The exit interview is a dying breed at a time when so many questions are being asked about how to retain the best talent, how to increase diversity at all levels in organisations and how to engage the younger generations just entering the job market with a different set of expectations and approaches.
So much of the people management in organisations is now being delivered electronically which takes out a crucial opportunity to really understand what makes people stay in your organisation – and why do they leave.
When this is applied to women, it is particularly important, as during their tenure many women fear calling out any potential discriminatory practices or behaviours for fear of staining their reputation in their industry. This leads organisations down a slippery path – your women leave the organisation and you may never find out why, yet you can almost guarantee that those reasons will come out eventually and if they contain any kind of misogyny or sexism, the reputation of your organisation can get tarnished before you even know it is happening.
The power of movements such as #TimesUp originate from women’s frustration at not having a supportive platform to communicate the behaviour and treatment that they have been exposed to. When given that opportunity, it is clear that there are deep seated and embedded discriminatory practices that go unchallenged and these only come to light by providing a safe supportive environment where women feel that what they say will be used positively and most critically – acted upon.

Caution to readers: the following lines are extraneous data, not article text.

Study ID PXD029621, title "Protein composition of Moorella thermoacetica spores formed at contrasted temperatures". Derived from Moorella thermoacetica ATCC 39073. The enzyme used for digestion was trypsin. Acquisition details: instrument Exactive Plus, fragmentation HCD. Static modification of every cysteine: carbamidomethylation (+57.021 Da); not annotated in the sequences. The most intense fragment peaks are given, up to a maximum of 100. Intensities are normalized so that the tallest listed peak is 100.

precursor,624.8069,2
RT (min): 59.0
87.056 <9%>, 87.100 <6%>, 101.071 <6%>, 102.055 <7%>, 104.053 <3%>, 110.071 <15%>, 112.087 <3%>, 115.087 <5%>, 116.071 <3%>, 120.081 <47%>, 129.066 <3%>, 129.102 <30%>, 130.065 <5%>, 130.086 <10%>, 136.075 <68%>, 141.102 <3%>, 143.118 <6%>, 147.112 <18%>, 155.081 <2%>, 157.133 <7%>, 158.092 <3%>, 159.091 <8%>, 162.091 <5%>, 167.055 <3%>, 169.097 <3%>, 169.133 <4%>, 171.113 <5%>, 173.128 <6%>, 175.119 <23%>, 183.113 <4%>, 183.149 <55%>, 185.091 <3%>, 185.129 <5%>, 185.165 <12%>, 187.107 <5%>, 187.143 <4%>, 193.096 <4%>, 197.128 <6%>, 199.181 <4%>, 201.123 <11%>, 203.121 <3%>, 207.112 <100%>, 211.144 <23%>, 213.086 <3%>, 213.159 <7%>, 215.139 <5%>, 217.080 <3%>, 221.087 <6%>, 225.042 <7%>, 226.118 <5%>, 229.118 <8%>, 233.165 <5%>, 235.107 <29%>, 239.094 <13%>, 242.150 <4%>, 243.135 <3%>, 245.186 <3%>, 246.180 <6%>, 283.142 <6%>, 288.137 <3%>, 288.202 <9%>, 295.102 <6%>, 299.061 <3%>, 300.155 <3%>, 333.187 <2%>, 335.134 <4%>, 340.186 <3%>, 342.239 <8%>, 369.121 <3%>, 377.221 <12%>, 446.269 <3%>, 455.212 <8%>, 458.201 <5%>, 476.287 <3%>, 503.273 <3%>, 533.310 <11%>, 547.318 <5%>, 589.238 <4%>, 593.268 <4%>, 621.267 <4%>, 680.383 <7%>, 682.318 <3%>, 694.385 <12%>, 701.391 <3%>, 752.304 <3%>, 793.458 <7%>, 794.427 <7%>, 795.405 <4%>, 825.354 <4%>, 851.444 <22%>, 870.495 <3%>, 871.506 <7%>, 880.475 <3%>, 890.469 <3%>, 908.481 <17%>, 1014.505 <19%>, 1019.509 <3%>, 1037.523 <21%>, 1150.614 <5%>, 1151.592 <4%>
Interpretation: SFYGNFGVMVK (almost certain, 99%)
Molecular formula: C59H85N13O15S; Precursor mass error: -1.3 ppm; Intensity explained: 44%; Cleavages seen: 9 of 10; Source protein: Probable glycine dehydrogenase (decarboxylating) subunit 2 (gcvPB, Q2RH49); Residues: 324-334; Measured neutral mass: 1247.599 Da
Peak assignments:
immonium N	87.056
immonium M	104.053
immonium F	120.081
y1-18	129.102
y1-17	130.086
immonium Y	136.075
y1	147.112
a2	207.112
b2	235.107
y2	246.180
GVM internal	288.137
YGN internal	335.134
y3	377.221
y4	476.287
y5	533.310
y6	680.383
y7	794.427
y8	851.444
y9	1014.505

If you are leaving an organisation, leaving the industry entirely, or maybe stopping any economic activity, it is still vital that you feel heard about your experiences there, and that may not happen through the standard leaver processes followed by so many businesses.
If your business no longer uses exit interviews, maybe believing that there was nothing of value in them, then your process wasn’t asking the right questions, or interpreting the answers correctly. Instead there is a missed opportunity in the lack of analysis of valuable data that may contain the secret to attracting and retaining a talented pool of women critical to your business’ future success.
Stay engaged until the very last minute with each employee and learn how to get better at making them not want to leave.
[Words: Lee Lam, Lee Lam Consulting]